Sunday, December 06, 2009

The Ubiquity of Exaptation

Over the early fall I read Stephen Jay Gould's book, Hen's Teeth and Horse's Toes, which I found fascinating. One of the most interesting concepts he introduced was of exaptation. P.Z. Myers, at Pharyngula (The Ubiquity of Exaptation), has just written a very lucid explanation of how this concept can be used to explain the evolution of the nervous system from very simple cells. Gould's quick definition of the term (p. 171) is - "those useful structures that arose for other reasons or for no conventional reason at all, and were then fortuitously available for other usages, we call exaptations." A structure that evolved to suit one purpose then taking on another purpose is an exaptation.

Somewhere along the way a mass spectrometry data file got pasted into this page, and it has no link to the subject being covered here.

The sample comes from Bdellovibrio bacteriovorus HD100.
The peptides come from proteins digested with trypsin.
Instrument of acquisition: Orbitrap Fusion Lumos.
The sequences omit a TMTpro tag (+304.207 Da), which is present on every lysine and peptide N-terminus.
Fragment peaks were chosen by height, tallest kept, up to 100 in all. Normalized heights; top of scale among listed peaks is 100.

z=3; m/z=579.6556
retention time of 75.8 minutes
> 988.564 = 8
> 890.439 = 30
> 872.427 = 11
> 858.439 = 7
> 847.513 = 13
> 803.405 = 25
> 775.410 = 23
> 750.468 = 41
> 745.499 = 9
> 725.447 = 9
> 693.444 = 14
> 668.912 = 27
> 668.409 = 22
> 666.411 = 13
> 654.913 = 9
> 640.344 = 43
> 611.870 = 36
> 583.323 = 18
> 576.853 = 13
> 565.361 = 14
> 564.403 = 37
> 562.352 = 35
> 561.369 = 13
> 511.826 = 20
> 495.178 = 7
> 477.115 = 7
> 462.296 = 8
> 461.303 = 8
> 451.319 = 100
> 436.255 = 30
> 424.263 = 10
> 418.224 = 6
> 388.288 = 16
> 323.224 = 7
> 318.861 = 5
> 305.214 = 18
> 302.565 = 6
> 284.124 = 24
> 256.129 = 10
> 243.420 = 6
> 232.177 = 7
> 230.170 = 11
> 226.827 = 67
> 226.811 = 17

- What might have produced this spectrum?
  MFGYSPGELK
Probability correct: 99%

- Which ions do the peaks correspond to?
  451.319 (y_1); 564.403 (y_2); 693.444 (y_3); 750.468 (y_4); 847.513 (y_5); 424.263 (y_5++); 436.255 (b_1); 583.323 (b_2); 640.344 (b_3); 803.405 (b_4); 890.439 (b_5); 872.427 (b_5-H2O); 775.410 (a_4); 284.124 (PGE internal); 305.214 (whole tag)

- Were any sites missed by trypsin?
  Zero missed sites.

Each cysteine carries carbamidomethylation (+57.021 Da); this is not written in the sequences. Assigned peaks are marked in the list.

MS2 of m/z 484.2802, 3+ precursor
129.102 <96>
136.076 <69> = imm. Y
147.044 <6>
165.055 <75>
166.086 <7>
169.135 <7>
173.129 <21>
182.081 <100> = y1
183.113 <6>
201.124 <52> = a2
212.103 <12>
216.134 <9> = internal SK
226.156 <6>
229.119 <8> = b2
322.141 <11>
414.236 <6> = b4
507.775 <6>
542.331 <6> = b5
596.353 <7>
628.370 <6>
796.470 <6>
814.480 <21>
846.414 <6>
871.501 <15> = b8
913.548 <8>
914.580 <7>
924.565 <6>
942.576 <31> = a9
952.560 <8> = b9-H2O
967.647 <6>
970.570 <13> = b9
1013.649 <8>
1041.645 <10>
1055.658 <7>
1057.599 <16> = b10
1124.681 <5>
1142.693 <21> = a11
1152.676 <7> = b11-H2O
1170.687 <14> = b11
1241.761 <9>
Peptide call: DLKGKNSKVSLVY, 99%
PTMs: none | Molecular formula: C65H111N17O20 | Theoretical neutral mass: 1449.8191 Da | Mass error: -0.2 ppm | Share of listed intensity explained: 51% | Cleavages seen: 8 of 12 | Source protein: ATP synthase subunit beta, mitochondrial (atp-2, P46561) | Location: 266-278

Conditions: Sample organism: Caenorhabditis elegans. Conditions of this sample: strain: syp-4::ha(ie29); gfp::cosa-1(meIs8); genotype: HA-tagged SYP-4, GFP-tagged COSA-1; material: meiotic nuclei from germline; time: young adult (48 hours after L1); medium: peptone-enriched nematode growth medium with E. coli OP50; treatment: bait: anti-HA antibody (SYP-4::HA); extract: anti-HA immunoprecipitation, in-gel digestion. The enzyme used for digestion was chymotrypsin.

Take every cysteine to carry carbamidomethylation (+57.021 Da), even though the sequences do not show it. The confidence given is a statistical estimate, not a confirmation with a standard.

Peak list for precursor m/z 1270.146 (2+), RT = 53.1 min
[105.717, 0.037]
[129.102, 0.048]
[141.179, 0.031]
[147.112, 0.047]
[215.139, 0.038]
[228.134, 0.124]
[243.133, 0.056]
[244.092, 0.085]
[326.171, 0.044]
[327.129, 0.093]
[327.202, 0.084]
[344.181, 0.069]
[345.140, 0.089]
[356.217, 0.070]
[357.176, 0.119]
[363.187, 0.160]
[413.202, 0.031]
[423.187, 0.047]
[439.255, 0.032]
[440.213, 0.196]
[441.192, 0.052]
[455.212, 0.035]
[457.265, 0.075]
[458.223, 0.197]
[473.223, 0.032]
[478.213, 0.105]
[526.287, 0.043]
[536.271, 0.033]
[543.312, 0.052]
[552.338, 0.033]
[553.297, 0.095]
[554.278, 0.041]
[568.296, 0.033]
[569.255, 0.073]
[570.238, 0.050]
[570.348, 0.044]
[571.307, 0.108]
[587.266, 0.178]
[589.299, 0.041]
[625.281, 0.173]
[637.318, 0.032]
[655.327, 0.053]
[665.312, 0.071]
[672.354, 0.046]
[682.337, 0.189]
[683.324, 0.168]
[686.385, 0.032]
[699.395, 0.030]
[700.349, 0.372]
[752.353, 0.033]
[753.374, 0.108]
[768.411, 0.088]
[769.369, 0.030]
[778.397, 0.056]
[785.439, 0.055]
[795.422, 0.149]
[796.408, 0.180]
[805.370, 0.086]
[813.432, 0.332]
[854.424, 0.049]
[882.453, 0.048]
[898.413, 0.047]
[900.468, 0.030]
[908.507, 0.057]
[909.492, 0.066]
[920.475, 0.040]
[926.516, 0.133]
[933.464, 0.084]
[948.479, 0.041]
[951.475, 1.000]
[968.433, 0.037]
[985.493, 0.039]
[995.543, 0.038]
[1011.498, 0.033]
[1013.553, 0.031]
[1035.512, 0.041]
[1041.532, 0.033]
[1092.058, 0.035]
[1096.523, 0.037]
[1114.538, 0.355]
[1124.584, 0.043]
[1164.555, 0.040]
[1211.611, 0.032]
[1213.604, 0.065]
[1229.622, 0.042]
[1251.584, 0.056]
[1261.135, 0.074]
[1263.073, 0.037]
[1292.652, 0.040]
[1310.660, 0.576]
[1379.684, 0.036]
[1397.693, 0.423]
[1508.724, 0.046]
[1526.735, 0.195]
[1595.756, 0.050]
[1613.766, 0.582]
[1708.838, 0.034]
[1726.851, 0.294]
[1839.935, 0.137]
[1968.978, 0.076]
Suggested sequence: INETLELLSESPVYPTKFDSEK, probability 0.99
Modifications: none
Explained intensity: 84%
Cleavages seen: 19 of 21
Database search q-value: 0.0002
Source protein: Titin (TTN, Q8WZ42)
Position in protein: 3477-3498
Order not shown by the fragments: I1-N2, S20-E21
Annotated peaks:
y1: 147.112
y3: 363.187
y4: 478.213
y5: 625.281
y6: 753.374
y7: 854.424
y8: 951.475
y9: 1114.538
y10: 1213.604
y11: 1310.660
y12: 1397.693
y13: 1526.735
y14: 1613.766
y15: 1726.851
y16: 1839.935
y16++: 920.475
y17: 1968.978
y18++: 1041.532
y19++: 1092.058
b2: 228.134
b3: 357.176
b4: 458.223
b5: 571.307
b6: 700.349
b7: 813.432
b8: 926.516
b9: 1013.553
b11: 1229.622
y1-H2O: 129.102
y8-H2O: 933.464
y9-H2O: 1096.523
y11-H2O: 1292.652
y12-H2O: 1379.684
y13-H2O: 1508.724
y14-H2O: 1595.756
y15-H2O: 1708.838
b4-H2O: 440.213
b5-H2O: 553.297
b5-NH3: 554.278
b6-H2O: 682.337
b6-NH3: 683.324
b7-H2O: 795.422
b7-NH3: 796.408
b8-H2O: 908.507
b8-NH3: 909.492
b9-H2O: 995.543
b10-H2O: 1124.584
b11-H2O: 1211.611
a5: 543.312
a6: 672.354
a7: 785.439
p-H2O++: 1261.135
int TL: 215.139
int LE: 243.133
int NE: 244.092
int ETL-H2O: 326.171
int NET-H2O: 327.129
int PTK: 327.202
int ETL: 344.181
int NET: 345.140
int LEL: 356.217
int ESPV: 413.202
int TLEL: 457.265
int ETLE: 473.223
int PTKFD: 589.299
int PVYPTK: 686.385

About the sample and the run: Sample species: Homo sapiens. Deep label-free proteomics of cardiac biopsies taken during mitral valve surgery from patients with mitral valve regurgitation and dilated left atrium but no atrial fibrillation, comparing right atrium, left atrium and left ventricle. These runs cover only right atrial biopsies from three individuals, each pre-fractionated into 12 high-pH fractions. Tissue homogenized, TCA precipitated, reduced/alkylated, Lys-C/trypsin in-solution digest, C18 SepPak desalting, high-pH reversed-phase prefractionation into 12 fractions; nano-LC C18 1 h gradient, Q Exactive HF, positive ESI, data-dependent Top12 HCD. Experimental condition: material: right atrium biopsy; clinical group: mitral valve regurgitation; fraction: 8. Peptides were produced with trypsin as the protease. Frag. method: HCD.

I learned a lot from reading Gould's book, enough that I started reading another anthology of his articles, put together after his death, The Richness of Life: The Essential Stephen Jay Gould. I haven't finished it yet, because the semester intruded on my time to read, but I hope to get back to it soon.

I never took a college biology course, but when I read these books, and articles on science blogs, it makes me think that I would really enjoy doing so - perhaps one summer when I'm not feeling like doing much of my own research....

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